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For Republicans, the picture should be pretty clear: The Democratic coalition is growing while the GOP base is shrinking. Just as important, key Democratic constituencies seem less vulnerable to defecting than do GOP-leaning groups.
In the Senate, for example, North Dakota voters gave Romney a 21-point victory, but many of those Romney voters chose Democrat Heidi Heitkamp in the state’s Senate race.
In Utah, Romney carried the state by 48 points, yet voters in the solidly Republican 4th district re-elected Rep. Jim Matheson (D) over Republican Mia Love, who was regarded as a potential rock star in her party. And in Georgia, Democratic Rep. John Barrow survived comfortably in a Republican district.
Republicans were not so lucky on the other end of the spectrum. Two very moderate Republican House candidates in New England, Richard Tisei in Massachusetts and Andrew Roraback in Connecticut, lost narrowly, almost certainly because not enough Democratic voters split their tickets. Moderate Rep. Robert Dold (R-Ill.) couldn’t overcome redistricting and the heavy Obama vote in his district to win a second term.
New England clearly remains a black hole for the GOP. In addition to the losses by Tisei and Roraback in the House, Republicans lost both House seats in New Hampshire, the Granite State governorship, Scott Brown’s Senate seat in Massachusetts and retiring Sen. Olympia Snowe’s seat in Maine.
They also came up short in their shot at what once looked like a very winnable Rhode Island Congressional district, and in Connecticut, Republican Linda McMahon once again received 43 percent of the vote, a sure sign of her ceiling in the state.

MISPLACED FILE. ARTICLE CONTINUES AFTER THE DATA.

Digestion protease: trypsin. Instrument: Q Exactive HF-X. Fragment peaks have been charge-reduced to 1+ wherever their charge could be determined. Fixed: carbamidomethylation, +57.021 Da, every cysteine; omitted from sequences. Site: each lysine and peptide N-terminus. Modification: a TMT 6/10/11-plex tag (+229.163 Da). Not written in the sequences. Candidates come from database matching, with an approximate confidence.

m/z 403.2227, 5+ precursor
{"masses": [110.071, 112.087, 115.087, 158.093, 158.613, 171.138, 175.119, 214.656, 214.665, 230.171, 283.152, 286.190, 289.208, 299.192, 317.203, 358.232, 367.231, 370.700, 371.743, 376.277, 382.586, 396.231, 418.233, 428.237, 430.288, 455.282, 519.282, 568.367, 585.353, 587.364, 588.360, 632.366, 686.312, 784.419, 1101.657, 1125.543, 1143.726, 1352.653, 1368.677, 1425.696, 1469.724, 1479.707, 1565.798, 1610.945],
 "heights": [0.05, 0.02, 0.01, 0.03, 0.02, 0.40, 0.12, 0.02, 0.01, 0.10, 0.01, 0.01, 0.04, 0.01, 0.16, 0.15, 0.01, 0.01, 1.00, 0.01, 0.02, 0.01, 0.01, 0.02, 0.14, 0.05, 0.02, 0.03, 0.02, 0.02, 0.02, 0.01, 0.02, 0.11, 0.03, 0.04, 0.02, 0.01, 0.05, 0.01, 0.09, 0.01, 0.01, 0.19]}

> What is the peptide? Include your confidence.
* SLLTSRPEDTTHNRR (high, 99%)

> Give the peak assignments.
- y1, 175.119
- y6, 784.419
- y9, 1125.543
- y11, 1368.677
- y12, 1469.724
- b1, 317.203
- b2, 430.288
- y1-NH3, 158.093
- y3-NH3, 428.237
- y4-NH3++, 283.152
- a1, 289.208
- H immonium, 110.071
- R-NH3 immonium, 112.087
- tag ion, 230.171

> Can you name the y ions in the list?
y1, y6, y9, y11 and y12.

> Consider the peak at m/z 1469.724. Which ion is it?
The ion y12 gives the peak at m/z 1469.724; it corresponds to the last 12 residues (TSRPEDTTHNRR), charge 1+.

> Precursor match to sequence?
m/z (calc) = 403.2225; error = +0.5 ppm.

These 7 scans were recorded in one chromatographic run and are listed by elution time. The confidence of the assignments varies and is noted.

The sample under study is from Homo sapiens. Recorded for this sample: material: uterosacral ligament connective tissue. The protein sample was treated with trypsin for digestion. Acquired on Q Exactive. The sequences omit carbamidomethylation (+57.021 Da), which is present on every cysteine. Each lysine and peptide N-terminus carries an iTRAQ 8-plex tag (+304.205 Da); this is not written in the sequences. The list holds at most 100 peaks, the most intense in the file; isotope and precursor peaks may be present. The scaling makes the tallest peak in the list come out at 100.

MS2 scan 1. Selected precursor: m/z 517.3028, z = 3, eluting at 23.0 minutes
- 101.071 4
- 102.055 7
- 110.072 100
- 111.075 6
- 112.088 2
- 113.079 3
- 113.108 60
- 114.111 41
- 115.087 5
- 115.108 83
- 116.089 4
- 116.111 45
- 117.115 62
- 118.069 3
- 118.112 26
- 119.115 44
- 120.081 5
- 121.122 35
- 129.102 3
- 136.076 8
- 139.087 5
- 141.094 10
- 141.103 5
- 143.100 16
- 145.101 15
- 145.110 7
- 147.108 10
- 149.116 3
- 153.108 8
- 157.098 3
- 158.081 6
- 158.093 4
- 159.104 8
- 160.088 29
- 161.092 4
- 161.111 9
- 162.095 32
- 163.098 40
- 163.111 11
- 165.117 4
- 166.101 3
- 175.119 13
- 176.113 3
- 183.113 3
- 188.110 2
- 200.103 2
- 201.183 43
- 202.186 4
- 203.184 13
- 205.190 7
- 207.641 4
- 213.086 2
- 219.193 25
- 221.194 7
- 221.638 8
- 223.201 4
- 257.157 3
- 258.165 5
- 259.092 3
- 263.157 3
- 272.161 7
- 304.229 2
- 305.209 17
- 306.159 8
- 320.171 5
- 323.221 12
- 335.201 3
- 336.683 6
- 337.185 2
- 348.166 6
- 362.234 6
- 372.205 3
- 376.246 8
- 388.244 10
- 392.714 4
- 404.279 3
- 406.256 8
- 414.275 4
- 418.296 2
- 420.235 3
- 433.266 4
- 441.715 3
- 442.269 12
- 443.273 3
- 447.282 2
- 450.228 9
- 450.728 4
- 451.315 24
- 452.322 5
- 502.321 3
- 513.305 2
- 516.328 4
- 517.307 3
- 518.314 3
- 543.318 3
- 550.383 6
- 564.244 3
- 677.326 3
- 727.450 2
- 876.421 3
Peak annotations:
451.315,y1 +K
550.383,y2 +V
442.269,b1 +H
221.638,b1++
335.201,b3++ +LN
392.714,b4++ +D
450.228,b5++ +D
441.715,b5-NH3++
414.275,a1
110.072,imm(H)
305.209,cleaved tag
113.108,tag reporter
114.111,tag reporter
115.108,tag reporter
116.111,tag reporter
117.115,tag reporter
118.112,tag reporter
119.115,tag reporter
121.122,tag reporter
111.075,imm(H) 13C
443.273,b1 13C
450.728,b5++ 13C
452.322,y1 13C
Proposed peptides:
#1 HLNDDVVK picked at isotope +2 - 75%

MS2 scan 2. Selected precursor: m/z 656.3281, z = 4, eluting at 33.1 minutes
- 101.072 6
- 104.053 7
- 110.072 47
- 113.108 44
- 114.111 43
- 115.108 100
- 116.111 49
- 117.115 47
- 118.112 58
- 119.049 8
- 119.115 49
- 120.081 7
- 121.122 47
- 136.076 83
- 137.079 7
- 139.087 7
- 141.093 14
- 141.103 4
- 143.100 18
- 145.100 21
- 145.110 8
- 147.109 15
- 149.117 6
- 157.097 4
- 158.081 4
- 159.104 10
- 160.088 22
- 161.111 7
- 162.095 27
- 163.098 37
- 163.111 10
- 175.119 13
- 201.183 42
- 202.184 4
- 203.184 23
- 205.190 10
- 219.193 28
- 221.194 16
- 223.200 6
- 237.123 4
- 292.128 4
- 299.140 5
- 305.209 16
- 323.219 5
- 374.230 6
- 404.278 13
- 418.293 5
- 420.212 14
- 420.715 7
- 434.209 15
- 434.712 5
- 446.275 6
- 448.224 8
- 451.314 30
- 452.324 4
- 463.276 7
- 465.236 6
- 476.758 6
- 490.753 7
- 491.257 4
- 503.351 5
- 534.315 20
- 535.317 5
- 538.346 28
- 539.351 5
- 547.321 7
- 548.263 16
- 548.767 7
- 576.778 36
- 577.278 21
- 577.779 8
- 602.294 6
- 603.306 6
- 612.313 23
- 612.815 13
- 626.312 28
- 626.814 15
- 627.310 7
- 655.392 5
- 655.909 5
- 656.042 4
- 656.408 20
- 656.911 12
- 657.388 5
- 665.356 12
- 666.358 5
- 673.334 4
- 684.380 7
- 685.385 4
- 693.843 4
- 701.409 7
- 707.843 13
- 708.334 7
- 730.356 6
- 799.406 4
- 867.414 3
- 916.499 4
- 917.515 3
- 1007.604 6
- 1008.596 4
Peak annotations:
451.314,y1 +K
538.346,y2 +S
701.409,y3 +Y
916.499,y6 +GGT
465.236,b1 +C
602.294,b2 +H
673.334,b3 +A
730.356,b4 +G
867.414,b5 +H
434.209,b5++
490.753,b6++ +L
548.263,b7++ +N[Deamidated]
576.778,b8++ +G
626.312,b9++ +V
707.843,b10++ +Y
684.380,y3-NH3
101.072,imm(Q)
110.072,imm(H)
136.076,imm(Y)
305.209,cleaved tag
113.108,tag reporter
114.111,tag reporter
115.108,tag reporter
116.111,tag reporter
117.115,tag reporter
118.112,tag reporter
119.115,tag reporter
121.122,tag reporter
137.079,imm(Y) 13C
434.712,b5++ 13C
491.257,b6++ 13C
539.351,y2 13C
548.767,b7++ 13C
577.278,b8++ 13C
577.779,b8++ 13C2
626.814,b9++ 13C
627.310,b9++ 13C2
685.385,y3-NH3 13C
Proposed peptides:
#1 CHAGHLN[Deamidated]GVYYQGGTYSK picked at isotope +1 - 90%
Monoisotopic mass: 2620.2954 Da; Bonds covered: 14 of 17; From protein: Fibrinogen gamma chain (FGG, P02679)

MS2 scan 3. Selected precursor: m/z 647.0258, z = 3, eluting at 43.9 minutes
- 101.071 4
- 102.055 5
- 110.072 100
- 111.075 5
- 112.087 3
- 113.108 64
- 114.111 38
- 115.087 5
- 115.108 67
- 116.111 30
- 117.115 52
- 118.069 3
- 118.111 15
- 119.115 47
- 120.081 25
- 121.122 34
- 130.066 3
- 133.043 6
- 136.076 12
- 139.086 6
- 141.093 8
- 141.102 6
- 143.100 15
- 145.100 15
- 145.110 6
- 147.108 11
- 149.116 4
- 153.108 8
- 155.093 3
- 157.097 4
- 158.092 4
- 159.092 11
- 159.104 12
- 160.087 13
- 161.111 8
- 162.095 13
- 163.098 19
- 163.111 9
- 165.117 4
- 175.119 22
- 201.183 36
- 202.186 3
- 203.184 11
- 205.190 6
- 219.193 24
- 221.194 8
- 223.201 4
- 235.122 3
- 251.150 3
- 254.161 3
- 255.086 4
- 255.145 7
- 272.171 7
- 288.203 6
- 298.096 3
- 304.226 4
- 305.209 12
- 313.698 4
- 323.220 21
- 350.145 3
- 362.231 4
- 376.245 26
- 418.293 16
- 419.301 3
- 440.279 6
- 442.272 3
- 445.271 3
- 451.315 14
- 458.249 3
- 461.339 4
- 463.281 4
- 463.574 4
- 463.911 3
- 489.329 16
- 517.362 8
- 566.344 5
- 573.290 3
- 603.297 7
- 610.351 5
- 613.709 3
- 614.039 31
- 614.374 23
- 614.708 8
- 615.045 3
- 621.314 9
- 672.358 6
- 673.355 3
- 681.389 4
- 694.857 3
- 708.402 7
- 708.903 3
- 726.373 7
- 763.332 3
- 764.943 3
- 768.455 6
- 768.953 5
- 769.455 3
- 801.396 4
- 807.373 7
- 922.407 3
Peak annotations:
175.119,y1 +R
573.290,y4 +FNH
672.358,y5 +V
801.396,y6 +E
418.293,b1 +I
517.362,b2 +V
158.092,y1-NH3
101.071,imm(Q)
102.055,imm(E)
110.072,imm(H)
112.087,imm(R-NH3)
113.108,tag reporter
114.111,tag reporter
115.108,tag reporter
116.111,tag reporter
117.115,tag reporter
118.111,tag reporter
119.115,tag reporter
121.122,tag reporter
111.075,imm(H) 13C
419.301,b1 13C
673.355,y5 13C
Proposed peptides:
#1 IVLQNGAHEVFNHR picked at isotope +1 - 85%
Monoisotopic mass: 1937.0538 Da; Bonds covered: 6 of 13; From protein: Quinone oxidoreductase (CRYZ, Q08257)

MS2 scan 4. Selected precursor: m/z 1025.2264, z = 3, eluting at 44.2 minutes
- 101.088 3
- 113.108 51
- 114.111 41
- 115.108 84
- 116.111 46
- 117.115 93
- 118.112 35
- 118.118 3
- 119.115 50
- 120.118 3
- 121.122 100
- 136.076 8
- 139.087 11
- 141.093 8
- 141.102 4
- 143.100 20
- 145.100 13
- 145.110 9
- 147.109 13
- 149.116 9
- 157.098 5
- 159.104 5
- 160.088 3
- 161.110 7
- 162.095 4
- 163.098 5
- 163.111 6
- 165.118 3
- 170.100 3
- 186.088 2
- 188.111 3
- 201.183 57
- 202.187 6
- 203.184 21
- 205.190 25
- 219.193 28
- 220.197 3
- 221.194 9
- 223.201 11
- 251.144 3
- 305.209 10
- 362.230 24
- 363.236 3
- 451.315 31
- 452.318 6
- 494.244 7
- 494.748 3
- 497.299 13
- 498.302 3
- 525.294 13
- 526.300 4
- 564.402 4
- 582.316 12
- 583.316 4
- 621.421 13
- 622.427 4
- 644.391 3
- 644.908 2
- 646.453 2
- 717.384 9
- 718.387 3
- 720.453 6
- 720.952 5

Democratic victories at the House level came disproportionately from New England and two states affected by redistricting: Illinois and California.
In the Land of Lincoln, four GOP seats flipped to the Democrats, and Democrats held on to a vulnerable seat of their own. And in California, Democrats appear headed to defeat three Republican incumbents — Dan Lungren, Brian Bilbray and Mary Bono Mack — in addition to winning a tossup open seat and holding onto two potentially vulnerable incumbents.
Elsewhere, the GOP more than held its own, including winning key Member-vs.-Member races in Ohio and Iowa, picking up redrawn districts held by Democratic Reps. Kathy Hochul (N.Y.) and Larry Kissell (N.C.) and by retiring Reps. Heath Shuler (N.C.) and Mike Ross (Ark.), and turning back formidable challenges against Republican Reps. Steve King (Iowa), Chris Gibson (N.Y.), Mike Coffman (Colo.) and Daniel Webster (Fla.).
While Democrats didn’t come close to winning back the House, that disappointment is more than offset by the president’s victory and the surprisingly strong showing by Democrats in the Senate.
The big question is now how the parties — both in Congress and in the grass roots — interpret the election results and what kind of leadership and approach the president will take on dealing with the economy and the budget. Dusting off the previously ignored Simpson-Bowles proposal might well be a good place to start.
Stuart Rothenberg is editor of the Rothenberg Political Report.